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The Tooting Broadway
A Theosophical view on
making wealth a priority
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Now, for a moment, pause on the life of the man who has determined to be rich.
Everything is subordinated to that one aim. He must be master of his body, for
if that body is his master he will waste with every week and month the money
that he has gathered by struggle; he will waste in luxury for the pleasing of
the body the money that he ought to grip, in order that he may win more.
And so the first thing that a man must do is to master the body, to teach it to endure hardness, to learn to bear frugality, to learn to bear hardship even; not to think whether he wants to sleep, if by traveling all night a contract can be gained; not to stop to ask whether he shall rest if, by going to some party at midnight, he can make a friend who will enable him to gain more money by his influence. Over and over again in the struggle for gold the man must be master of this outer body that he wears, until it has no voice in determining his line of activity — it yields itself obedient servant to the dominant will, to the compelling brain. That is the first thing he learns — conquest of the body.
Then he learns concentration of mind. If he is not concentrated, his rivals will
beat him in the struggle of the market-place. If his mind wanders about here,
there, and everywhere, undecided, one day trying one plan, and another day
another plan, without perseverance, without deliberate continuing labor, that man will fail. The goal he desires teaches him to concentrate his mind; he brings it to one point; he holds it there as long as he needs it; he is steady in his persevering mental effort, and his mind grows stronger and stronger, keener and keener, more and more under his control. He has not only learned to control his body, but to control his mind.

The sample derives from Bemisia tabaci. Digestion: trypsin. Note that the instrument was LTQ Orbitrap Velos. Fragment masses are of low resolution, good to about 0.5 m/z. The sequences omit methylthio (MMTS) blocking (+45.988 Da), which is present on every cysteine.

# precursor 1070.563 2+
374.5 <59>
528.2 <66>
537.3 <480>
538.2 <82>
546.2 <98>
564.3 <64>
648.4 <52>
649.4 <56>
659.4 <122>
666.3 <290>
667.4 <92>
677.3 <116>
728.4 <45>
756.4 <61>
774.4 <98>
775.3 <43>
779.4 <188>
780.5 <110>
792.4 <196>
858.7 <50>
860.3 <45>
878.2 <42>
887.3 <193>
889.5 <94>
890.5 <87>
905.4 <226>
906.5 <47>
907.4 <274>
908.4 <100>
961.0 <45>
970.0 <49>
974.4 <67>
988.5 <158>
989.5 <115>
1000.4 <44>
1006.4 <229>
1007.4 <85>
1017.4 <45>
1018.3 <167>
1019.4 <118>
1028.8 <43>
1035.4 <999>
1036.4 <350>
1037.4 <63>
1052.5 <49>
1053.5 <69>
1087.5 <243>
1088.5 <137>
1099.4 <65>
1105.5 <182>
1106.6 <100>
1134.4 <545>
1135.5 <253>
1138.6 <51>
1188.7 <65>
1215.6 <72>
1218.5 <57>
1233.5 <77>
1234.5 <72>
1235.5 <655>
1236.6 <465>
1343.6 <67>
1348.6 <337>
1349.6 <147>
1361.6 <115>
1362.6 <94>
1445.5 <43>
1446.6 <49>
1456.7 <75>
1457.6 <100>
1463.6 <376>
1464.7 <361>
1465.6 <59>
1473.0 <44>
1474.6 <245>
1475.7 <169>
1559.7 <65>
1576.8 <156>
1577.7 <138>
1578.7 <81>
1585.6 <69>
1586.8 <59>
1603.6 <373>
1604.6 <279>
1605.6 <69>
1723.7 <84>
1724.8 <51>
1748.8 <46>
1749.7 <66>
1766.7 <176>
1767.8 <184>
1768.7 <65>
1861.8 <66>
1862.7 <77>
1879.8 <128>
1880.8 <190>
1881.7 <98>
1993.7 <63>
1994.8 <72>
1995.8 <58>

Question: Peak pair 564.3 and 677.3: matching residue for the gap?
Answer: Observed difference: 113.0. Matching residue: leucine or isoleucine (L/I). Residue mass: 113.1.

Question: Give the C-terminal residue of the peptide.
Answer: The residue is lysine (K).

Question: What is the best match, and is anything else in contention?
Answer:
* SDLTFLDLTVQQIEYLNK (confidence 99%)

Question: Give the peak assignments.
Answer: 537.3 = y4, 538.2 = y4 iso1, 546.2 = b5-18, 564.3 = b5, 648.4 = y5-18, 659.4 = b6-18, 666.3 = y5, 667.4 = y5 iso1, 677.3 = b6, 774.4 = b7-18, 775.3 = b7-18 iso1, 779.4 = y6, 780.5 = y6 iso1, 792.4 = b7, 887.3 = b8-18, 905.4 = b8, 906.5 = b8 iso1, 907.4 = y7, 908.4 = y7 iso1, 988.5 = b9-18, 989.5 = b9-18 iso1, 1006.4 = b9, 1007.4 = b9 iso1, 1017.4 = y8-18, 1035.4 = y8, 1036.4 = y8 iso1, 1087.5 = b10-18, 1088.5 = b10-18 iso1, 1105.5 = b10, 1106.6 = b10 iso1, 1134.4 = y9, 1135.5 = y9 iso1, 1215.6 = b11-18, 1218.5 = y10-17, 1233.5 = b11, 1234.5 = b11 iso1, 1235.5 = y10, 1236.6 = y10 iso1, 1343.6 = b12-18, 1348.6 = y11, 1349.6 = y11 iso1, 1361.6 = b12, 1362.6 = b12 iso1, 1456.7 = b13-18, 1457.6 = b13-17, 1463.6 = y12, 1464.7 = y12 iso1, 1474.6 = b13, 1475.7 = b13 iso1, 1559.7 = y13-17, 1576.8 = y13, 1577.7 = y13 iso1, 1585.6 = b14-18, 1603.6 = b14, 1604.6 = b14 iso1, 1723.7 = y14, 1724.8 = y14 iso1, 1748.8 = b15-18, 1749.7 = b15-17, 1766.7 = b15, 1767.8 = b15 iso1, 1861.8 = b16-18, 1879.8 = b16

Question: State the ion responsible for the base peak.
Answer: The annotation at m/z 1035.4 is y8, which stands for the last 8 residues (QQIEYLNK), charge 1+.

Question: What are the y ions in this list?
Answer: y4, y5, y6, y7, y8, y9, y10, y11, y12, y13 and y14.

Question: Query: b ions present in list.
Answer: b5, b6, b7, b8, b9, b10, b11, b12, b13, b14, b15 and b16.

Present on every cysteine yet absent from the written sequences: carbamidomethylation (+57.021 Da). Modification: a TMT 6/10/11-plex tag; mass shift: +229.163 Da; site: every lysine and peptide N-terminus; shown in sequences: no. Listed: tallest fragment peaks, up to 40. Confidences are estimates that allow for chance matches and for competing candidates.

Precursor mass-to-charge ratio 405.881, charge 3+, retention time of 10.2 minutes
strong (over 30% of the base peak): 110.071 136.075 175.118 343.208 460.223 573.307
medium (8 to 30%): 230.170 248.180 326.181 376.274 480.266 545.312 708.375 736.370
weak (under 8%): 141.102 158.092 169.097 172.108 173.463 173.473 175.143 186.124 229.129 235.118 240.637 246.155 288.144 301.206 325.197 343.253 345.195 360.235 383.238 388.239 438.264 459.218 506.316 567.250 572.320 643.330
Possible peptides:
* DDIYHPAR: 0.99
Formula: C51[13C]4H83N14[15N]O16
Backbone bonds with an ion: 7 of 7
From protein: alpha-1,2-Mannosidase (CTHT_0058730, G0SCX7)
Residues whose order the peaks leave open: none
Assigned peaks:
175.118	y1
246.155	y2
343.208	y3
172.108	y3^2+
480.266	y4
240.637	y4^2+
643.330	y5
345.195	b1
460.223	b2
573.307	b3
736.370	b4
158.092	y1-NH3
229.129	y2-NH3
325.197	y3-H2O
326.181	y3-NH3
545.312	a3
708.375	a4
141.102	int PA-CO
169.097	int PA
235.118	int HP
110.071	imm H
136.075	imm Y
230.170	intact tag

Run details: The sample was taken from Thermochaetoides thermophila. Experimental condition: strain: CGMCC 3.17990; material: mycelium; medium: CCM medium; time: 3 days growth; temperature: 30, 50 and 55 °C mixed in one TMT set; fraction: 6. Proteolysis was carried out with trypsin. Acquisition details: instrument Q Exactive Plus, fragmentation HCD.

Has he gained anything more ? Yes, a
strong will; only the strong will can succeed in such a struggle. The soul grows mighty in the attempt to achieve. Presently that man, with his mastered body, his well-controlled mind, his powerful will, gains his objects and grasps his gold. And, then ? Then he finds out that, after all, he cannot do so very much with it to make happiness for himself; that he has only got one body to clothe, one mouth to feed; that he cannot multiply his wants with the enormous supply that he can gain, and that, after all, his happiness-gaining power is very limited.
His gold becomes a burden rather than a joy, the first delight of the
achievement of his object palls, and he becomes satiated with possession, until in many a case, he can do nothing but, by mere habit, roll and roll and roll up increasing piles of useless gold. It becomes a nightmare rather than a delight; it crushes the man who won it.
Now, what will make that man a spiritual man ?
A change of his object — that is
all. Let that man in this or any other life awaken to the valuelessness of the gold that he has heaped together: let him see the beauty of human service; let him catch a glimpse of the splendor of the Divine order; let him realize that all that life is worth is to give it as part of the great life by which the worlds are maintained, and the power he has gained over body, over mind, over will, will make that man a giant in the spiritual world. He does not need to change those qualities but to get rid of the selfishness, to get rid of the indifference to human pain, to get rid of the recklessness with which he crushed his brother, in order that he might climb into wealth on the starvation of myriads. He must change his ideal from selfishness to service; from strength used for crushing to strength used for uplifting; and in the giant of the money market you will have the spiritual man; his life is consecrated to humanity, and he owns no duty save to serve and to help.
Difference of object, difference of
motive, not difference of the outer, on that does it depend whether a man is of the world worldly or of the Spirit spiritual.
The Tooting Broadway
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